The next time you're out enjoying the sunshine, consider this: everyday the sun offers us an abundance of clean, renewable energy that can create electricity and heat water, homes and buildings. Incredible, isn't it? We can use the sun's energy to create "photovoltaic" (PV) energy. This technology uses PV cells (like the one shown in the picture at the right) to capture the sun's energy. These PV cells use semi-conductor material that, when exposed to sunlight, energizes electrons, separating them from their atoms to create an electrical current.
There are essentially three types of PV systems.
- Autonomous systems rely exclusively on the sun's energy for power using batteries to store energy for use at night or periods of low sunlight.
- Hybrid systems combine solar power with a supplementary energy source. This might be a wind turbine or a fuel operated generator. The benefit of a hybrid system is that you get a reliable source of sun energy as well as the ability to switch to a different power source when there is no sunlight.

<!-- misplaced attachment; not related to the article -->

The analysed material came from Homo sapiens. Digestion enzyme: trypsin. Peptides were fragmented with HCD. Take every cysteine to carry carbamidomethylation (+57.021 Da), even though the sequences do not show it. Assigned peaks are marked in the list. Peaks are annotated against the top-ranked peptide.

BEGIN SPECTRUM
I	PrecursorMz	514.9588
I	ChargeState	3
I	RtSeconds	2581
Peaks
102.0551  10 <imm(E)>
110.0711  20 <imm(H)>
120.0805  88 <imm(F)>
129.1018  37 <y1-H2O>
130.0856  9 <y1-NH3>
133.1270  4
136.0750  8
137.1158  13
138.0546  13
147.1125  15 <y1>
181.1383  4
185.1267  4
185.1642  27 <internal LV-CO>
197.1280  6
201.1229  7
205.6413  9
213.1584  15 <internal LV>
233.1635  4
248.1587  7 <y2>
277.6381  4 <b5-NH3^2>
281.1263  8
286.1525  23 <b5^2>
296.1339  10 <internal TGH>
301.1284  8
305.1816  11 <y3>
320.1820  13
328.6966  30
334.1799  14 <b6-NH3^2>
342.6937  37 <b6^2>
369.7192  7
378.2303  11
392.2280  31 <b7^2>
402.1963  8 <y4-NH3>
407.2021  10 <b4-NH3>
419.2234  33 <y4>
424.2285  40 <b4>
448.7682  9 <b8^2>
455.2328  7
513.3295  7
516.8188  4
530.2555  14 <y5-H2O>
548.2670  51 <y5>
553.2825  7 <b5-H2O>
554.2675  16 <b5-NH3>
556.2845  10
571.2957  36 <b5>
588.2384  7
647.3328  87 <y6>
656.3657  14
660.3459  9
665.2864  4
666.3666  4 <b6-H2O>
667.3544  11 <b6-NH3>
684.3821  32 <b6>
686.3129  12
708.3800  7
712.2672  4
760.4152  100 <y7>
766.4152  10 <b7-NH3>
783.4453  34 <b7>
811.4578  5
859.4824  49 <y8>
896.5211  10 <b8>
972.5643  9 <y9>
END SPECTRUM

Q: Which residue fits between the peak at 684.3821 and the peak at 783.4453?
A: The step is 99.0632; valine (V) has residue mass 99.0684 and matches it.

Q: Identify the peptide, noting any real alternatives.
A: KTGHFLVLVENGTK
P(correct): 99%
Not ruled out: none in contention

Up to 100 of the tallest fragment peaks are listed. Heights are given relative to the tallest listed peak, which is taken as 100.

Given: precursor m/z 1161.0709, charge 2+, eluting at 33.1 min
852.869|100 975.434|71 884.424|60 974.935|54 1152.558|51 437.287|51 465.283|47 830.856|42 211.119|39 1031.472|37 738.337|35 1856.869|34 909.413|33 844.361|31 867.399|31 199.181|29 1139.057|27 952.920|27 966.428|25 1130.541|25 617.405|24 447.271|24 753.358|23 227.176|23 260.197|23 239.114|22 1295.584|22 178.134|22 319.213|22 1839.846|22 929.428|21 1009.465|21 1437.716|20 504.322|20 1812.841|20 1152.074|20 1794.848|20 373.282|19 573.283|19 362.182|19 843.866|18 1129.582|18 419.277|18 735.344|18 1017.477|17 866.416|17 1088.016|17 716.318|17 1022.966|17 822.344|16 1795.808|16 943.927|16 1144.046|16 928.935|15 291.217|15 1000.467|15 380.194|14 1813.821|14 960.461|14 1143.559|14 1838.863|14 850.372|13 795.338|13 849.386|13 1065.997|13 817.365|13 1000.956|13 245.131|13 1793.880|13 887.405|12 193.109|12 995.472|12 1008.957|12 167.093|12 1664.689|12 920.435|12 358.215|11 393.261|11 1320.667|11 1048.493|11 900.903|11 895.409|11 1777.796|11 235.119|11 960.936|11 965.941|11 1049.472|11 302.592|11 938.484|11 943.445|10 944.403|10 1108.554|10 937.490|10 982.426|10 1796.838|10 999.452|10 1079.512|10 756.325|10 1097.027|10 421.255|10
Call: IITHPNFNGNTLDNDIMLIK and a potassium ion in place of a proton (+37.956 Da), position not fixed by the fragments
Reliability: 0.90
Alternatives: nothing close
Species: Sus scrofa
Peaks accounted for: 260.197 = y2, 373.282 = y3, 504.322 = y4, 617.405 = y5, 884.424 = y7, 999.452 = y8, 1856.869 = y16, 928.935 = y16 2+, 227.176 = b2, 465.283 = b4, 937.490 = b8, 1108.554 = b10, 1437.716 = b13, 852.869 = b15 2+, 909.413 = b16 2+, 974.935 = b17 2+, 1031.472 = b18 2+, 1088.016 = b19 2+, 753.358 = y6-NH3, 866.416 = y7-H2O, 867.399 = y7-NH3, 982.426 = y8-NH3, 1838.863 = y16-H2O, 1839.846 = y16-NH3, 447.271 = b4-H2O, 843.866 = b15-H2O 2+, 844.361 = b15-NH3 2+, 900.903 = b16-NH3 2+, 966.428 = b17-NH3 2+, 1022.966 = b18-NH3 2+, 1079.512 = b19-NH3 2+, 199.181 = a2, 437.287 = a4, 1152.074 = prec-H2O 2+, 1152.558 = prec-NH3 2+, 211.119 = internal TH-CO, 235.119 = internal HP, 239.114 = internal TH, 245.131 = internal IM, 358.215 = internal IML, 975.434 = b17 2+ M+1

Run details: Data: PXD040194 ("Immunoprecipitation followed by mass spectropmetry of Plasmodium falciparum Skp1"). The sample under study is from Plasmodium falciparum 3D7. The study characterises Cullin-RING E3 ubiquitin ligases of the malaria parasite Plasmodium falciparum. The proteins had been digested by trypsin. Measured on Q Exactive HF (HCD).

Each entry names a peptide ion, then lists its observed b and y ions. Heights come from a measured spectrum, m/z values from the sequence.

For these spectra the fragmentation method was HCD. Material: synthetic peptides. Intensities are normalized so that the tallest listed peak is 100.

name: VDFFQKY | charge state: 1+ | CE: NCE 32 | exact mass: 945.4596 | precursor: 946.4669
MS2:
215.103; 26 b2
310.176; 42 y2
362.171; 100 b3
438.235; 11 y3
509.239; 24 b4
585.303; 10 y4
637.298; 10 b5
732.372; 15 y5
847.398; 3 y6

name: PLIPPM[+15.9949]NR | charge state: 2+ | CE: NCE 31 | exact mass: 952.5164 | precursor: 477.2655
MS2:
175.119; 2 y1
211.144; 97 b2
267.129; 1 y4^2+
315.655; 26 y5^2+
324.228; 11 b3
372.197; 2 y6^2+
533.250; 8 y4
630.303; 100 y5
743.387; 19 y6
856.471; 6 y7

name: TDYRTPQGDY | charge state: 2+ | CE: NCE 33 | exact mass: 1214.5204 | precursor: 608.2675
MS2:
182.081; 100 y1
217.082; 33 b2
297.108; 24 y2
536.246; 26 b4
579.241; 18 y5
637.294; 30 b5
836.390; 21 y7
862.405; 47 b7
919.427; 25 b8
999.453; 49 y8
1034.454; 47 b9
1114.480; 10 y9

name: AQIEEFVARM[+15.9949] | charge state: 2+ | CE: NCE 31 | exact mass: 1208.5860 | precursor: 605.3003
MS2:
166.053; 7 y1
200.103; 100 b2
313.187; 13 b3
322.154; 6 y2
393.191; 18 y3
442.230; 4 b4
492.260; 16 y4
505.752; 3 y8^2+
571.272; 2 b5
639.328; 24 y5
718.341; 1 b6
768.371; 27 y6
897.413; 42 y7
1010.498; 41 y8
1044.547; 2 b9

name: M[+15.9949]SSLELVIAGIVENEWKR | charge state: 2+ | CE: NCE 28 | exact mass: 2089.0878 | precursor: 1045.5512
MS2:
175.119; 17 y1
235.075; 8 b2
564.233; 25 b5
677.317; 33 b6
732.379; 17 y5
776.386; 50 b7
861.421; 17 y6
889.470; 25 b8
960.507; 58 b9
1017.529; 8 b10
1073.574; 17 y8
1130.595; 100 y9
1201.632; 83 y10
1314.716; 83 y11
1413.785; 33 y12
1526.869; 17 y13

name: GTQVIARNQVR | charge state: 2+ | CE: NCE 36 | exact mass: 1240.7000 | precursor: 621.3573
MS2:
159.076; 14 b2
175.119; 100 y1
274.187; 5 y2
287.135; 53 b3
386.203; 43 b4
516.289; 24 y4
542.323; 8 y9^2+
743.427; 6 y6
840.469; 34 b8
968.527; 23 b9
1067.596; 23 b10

- Grid-Connected PV systems are those arrangements that create enough electricity to power all your operations and feed surplus energy to the province's electrical grid.
In addition to generating electricity, solar power can be used for a variety of heating applications. For example, a solar water heating system can provide enough energy to meet half of the water needs for a family of four. Whether it's hot water needed for showers, washing clothes, dishes or heating the swimming pool, solar energy is a cost-effective alternative to traditional heating systems.
Solar water heating systems can be broken down into three main parts. These include the solar collector, heat exchange/pump module and storage tank. As the sun light hits the solar collector, it transforms the solar energy into heat. This heat is then used to warm the home's water supply. Once heated to the proper temperature, the water is sent to the storage tank for later use.
For solar air heating, the sun's energy pre-heats cool air entering a home or building reducing the demand placed on conventional heating systems. This system works by drawing cool air through a solar collector mounted on the external wall of a home or building. As cool air passes through the collector it is gradually heated and then brought into the building's air ventilation system. There's a hidden benefit with this too. Because the solar collector is mounted on the exterior wall, it draws on interior heat that would normally escape through the wall. By capturing this heat, the panels become remarkably efficient and provide an extra layer of insulation to capture and use any escaping heat.
To learn more about solar energy, visit Solar Energy Society of Canada.